In our study, we find a significant difference in the prevalence of depression between POAG and PACG. Our study concluded that the levels of anxiety and depression were significantly higher in PACG patients than in POAG patients which is in concordance with a Chinese study.17 We believe that due to lack of awareness of glaucoma in Central India leads to late presentation of PACG patients which results in increased association with psychiatric comorbidities .
Risk Factors for Depression and Anxiety Disorder
Our study revealed that patients with a higher CDR and lower MD were more likely to suffer from depression. This results are in concordance with the studies by Mabuchi et al7 and Lim et al14 which concluded that increasing glaucoma severity (such as a lower MD in the worse eye) is a risk factor for depression in glaucoma. Our findings therefore highlight the importance of visual acuity, optic disc evaluation, and standard automated perimetry in the assessment of glaucoma patients.
Our study suggests that females are more likely to suffer from depression which is similar to results of a study done by Lim et al.14 But is in contrast to the observation made by Mabuchi et al7 where no relationship between depression and sex was found.
In our study, lower average score on the VFQ25 was found to be significantly associated with depression and anxiety disorder. Hence, routine screening of patients with glaucoma using the VFQ25 is suggested in glaucoma patients, especially those with severe disease. Assessment for possible psychiatric comorbidities and referral to the psychiatrist is advised in patients with low VFQ25 scores if required.
Assessment of QOL
The mean VFQ25 score in our study was 66.58±7.78 , Our findings suggests normal day to day activity is affected due to high prevalence of depression and anxiety disorders among glaucoma patients.
Topical Antiglaucoma Medications and Depression/Anxiety Disorders
There are conflicting reports in the literature as to whether the use of topical β-blockers results in depression. Bali et al23 reported that patients on topical β -blockers were 4.9 times more likely to have depression as compared with normal controls, whereas other studies7,24,25 did not find any increased risk of depression. In our study, there was no significant association between the use of topical β blockers/ prostaglandin analogues and depression (P=0.212) or anxiety (P=0.526). our results were also in concordance with a Singaporean study.14 Thus these topical antiglaucoma medications are not contraindicated in patients with depressive symptoms or a past history of depression.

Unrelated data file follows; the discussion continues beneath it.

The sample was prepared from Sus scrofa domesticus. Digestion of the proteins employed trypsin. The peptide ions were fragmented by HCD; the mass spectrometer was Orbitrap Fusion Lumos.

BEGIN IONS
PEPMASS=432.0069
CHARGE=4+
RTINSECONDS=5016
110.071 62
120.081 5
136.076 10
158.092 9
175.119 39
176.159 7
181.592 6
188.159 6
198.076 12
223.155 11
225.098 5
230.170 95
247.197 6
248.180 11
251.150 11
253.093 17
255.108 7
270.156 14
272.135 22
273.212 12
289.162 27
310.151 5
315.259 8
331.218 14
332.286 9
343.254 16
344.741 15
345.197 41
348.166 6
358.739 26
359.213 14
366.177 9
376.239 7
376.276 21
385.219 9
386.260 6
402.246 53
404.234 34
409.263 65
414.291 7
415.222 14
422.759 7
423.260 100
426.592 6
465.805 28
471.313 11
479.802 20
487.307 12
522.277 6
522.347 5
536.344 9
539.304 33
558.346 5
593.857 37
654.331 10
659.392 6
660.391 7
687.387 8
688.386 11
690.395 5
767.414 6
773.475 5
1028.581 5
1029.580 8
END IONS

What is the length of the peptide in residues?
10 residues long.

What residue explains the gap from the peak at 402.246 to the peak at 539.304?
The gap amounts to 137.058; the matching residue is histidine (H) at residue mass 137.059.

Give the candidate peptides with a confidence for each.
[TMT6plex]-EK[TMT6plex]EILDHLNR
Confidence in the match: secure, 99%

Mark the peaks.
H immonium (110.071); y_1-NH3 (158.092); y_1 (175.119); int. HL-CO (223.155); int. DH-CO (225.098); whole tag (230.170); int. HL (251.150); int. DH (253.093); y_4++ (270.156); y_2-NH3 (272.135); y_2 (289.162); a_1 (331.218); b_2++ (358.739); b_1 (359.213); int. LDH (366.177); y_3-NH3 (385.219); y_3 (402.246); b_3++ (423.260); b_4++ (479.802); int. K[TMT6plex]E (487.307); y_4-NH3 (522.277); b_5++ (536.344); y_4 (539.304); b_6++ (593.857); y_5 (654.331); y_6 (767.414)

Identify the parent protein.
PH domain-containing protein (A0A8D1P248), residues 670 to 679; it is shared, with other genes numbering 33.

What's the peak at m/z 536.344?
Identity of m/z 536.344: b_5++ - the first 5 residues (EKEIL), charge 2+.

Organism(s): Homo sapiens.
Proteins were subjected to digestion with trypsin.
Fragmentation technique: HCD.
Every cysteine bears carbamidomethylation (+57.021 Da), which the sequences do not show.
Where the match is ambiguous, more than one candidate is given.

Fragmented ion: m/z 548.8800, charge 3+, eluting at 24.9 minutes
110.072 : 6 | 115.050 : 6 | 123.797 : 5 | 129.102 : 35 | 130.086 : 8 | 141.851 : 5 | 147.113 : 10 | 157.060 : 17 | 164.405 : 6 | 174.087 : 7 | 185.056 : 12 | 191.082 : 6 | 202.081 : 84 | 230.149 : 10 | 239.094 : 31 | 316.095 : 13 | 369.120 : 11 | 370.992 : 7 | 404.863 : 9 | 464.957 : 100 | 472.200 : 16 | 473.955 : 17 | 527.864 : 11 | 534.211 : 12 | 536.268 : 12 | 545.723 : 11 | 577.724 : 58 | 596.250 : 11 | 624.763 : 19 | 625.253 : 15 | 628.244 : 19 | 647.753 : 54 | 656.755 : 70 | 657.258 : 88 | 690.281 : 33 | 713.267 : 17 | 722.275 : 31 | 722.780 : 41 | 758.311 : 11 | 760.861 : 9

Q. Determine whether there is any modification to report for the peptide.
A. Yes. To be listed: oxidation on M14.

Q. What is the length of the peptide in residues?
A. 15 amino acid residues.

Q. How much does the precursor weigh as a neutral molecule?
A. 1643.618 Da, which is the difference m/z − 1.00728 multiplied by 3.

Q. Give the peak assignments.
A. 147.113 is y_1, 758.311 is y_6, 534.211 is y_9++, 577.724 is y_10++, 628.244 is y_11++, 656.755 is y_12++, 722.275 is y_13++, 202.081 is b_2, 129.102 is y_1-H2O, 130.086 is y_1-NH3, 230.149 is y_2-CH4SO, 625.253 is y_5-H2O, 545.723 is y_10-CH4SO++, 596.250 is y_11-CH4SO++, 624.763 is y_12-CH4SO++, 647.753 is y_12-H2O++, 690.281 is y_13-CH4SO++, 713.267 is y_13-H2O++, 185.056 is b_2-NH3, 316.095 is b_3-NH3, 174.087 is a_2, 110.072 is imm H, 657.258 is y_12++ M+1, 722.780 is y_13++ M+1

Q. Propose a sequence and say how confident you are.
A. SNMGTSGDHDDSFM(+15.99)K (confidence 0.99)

Strengths and Limitations
This study has several strengths including it is the first study in India to report the prevalence and risk factors of depression and anxiety among patients with glaucoma along with their relationship with the QOL. Furthermore, unlike previous studies we used the HAM-D and HAM-A scores, which are the validated and gold-standard clinician administered screening questionnaires.
Our study has several limitations. First, as this was a cross-sectional study, causality on any of the reported associations could not be inferred. In future prospective study with a larger sample size are required to assess this associations. Second, all patients in this study were recruited from a single tertiary institution. This may cause selection bias, as our results may not be generalised to all patients with glaucoma. Third, as patients may have difficulty recalling previously experienced symptoms, this may cause interviewers to prompt patients, resulting in over reporting or under reporting of symptoms. We tried to minimize this social desirability bias by assuring participants of the anonymity and confidentiality of their information. In view of the above limitations, our findings may not be generalised to all glaucoma patients in India.
In conclusion, there is a relatively high prevalence of depression (50%) and anxiety disorder (42%) among glaucoma patients in Central India. Female glaucoma patients are more likely to suffer from depression. Other risk factors for depression include higher CDR, a lower mean VFQ25 score and primary angle closure glaucoma. Risk factors for anxiety disorder include lower mean VFQ25 score. Ophthalmologists should consider use of the VFQ25 questionnaire as an assessment for impairments in QOL in a glaucoma patient. If a glaucoma patient is at high risk of depression or anxiety disorder, a multidisciplinary management approach involving ophthalmology and psychiatry may be required.